Notes on the sculptures of sara katz

Haim Maor

Small People, the name of Sara Katz’s exhibit of sculptures, is a name which conceals
and hides more than it exposes and reveals. The name (Small People), simply stated,
indicates and attests to the miniature size of the characters appearing in Sara Katz’s
sculptures and in addition to children, that is, small people, who are life sized
sculptures. . .
However, another sense of the words, small people, is the Yiddish term “Kleiner
Menchalach”, which means petty, provincial and egocentric people, busy with
unimportant trivialities.
One discovers this connection early on upon viewing the rows of characters (made of
jute, wire, burnt material, and the casting of dyed plaster), standing or sitting on very
small podiums, illuminated by strong, dramatic lighting, as if frozen actors, part of the
Human Comedy, similar to those of Shakespeare, Hogarth, Swift, Balzac, or Hanoch
Humorous, however, ludicrous and pathetic portrayals are only the means, used by
Sara Katz, to tempt the observer into accompanying her into the dark and deep abyss
of the two displays on exhibit. Sensitive and discerning observation is required of the
observer, in order to interweave the many ties between the different images; to
discover that these are not only small people, living their puny, unglamorous lives.
Sara Katz’s miniature theater is not live, active, vital theater, in the ordinary sense of
the word. On the contrary, this is Shadow Theater that has become static. Its actors,
the spirits of the dead, who emerge from their graves (those same small wooden
platforms which are supposedly used as sculpture bases) repeatedly perform, time and
again, the same repertoire, like mechanic dolls, programmed for an infinite loop;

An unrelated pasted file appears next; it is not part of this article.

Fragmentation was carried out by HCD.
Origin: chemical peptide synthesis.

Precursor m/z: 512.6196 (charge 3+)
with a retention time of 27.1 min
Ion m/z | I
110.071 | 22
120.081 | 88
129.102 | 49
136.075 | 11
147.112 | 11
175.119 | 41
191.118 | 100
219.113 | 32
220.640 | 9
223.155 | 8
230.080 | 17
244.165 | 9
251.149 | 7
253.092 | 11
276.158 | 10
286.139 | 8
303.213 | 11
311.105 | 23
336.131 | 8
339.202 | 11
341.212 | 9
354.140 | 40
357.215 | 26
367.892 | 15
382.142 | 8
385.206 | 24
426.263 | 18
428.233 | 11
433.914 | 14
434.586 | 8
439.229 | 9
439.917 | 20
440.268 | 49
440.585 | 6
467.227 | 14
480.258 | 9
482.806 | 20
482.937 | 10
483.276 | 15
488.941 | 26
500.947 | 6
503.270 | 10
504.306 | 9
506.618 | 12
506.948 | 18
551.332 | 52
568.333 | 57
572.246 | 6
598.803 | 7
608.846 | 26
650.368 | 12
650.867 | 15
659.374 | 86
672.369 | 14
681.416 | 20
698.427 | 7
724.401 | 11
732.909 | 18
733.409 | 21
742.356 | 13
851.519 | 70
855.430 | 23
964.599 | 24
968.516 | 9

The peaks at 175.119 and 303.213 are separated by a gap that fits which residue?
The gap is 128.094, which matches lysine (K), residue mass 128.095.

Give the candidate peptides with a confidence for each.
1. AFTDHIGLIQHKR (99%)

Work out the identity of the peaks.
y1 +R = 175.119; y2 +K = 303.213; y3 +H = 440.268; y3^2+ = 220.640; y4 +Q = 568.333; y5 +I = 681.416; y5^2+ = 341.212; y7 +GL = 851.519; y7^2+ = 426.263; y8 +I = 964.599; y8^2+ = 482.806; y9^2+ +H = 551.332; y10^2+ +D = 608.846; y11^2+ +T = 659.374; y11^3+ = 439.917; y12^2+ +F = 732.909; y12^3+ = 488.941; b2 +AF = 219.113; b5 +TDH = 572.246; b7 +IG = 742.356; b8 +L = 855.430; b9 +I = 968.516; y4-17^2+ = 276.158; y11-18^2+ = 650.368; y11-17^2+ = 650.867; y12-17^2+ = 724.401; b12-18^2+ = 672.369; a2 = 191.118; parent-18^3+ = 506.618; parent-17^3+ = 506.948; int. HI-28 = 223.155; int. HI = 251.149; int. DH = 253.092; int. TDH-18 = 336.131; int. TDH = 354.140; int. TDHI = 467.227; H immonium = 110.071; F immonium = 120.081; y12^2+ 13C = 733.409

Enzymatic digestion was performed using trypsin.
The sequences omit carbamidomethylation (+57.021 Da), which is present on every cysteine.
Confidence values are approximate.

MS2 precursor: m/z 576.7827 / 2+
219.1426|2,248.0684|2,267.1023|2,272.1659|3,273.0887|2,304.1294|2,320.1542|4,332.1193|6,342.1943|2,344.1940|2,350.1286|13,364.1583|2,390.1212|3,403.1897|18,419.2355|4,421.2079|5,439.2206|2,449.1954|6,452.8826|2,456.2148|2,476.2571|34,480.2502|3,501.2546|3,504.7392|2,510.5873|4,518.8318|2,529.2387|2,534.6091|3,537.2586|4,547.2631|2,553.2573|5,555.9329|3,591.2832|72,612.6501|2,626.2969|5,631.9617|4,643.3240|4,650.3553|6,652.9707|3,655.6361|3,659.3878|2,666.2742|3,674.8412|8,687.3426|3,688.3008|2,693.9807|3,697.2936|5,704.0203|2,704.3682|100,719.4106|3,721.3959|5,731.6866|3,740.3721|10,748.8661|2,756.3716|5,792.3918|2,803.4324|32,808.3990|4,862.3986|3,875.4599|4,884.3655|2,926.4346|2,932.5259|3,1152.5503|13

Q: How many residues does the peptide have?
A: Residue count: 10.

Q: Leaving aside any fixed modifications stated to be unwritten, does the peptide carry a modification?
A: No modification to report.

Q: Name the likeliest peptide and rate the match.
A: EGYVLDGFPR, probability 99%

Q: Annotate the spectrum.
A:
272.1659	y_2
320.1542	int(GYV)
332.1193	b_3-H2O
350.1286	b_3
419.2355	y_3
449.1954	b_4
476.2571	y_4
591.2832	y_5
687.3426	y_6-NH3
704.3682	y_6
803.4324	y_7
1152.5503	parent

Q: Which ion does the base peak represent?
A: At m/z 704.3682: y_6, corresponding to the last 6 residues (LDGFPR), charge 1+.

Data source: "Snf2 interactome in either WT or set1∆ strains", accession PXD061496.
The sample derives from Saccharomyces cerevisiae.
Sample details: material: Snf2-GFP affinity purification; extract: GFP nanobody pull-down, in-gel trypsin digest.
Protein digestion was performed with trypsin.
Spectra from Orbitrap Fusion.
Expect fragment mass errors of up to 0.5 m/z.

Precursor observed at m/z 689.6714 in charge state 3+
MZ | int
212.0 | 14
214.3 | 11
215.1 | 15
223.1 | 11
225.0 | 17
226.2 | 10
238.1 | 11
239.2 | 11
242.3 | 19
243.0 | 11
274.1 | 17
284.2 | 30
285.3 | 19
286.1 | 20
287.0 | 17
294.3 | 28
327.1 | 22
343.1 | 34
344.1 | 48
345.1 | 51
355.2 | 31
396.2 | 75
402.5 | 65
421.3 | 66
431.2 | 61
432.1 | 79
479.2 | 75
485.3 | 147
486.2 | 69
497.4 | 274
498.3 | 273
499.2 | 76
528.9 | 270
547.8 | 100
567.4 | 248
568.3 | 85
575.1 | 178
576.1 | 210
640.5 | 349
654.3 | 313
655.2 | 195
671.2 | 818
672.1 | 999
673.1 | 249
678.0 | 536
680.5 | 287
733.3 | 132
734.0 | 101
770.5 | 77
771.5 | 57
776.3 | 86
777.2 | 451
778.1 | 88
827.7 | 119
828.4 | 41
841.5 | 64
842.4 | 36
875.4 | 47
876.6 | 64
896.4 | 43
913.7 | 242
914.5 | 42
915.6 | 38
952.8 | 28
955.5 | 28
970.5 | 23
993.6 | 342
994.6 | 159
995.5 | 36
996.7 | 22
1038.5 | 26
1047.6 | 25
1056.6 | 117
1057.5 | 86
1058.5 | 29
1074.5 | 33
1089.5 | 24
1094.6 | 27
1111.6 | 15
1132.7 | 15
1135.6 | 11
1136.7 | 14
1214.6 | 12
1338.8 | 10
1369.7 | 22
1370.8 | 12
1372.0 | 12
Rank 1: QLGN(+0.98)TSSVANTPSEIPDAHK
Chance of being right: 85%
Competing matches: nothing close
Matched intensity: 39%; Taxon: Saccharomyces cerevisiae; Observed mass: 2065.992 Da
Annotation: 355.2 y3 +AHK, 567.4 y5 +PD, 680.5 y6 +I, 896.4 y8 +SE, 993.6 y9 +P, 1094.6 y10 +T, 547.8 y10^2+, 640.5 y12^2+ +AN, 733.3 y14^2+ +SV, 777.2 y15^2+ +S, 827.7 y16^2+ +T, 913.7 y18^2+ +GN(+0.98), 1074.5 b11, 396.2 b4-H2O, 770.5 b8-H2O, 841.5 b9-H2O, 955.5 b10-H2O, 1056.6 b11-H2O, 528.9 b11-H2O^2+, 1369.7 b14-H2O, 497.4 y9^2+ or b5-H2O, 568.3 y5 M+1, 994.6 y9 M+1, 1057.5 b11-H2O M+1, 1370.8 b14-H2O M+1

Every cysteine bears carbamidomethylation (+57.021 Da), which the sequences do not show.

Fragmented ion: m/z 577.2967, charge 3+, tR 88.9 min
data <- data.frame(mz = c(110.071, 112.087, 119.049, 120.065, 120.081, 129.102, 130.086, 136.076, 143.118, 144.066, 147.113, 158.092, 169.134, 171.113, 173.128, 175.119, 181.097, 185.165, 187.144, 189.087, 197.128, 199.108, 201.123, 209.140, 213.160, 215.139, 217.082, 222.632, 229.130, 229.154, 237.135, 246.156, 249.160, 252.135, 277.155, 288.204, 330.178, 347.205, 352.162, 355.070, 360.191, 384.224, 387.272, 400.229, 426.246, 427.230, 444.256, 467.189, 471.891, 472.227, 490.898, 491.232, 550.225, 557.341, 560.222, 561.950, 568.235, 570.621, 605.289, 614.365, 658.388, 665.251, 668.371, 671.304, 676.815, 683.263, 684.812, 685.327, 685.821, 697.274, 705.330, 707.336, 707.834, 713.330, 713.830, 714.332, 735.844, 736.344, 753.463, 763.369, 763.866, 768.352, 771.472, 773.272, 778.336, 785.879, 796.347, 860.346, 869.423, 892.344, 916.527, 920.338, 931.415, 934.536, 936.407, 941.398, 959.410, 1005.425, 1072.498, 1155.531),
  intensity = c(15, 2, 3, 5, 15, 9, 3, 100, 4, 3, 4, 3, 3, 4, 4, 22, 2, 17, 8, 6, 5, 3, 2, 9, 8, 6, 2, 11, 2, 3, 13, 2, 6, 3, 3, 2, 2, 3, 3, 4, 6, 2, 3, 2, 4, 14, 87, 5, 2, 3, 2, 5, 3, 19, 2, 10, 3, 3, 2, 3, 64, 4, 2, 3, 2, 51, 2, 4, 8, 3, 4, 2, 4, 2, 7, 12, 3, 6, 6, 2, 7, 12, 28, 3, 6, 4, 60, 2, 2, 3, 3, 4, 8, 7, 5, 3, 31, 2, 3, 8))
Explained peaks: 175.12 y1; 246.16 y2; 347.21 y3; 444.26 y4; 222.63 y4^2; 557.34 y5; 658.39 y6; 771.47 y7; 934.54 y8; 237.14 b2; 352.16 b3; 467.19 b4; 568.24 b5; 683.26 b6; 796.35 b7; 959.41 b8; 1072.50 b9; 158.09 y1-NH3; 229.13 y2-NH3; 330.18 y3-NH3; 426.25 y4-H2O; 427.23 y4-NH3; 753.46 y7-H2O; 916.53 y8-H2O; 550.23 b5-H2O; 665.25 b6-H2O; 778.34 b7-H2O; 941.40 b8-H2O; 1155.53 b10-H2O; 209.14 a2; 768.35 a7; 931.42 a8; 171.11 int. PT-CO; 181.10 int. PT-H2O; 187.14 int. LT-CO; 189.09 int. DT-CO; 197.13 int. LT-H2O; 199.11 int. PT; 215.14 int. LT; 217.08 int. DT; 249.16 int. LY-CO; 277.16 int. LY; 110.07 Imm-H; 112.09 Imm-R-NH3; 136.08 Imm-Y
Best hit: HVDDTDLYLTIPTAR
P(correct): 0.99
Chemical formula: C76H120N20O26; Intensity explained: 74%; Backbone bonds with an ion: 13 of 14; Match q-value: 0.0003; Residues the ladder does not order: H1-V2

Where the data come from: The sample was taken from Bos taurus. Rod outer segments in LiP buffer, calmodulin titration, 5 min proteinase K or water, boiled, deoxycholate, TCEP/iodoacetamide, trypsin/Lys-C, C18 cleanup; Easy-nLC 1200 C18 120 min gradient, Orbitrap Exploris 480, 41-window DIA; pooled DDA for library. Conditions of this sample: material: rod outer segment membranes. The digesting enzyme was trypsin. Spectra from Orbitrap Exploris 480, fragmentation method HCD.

Sisyphean. The spirits of the dead have been sentenced to relive the karma, the fate
they built for themselves during the time they were human. Their subjugation to
desire, passion, fear or hubris becomes their punishment.
This is a world of classes, ups and downs, passions and anxieties, screams and
silences, a huge gap between active, vibrant and alert mental activity and the
disintegrating physical body. In this state, the body seems worn-out, distorted, a
ridiculous and ludicrous mutation, but which also generates compassion and pity. It is
no coincidence that the images resemble streams of sand or smoking candles whose
wax has melted, leaving behind a putrid, liquid stream, like body secretions. The same
throbbing material, like exposed flesh, is reminiscent of ancient figurine casts or the
sculptures of Alberto Giacommetti.
This transposition, distortion and displacement are but a few of the means Sara Katz
uses to create new meanings and to make clear-eyed comments on the land of living.
Memories, which she carries from childhood, made their way to the sculptures as well
as into her short stories, which portray a childhood of a sensitive girl in a family
where the parents were Holocaust survivors, who built their home in Hadera on the
remains of the rubble of what no longer exists.© 2012All rights reserved to Sara Katz.
The transposition and the displacement enable Sara Katz to create painful crossbreedings between the world of the dead and the land of the living.
With the deep feeling of one who has been doomed to deal with a subject that has
been imposed upon him, involuntarily, Sara Katz conjures up characters from a place
no longer existent and fossilizes them as were the unfortunate inhabitants of Pompeii,
buried and fossilized in the lava that covered their city.
Oh, the happy days, mumble the heroes of Samuel Becket s play, Happy Days, with
their heads popping out of the ground, carrying on with their mannerisms, their
bickering, their pettiness. Like them, Sara Katz s dead-life sculptures continue to
adorn themselves, to be condescending and to bask in their glory while they are stuck
in their black, circular bases, or fixed to their tiny dressers.
On a different scale are the three life-size sculptures: one, a child standing, another a
child sitting and a child lying down. The combination reminds one of the Pieta.
Another look reveals that the faces of the three children seem identical. The dead and
the living are one.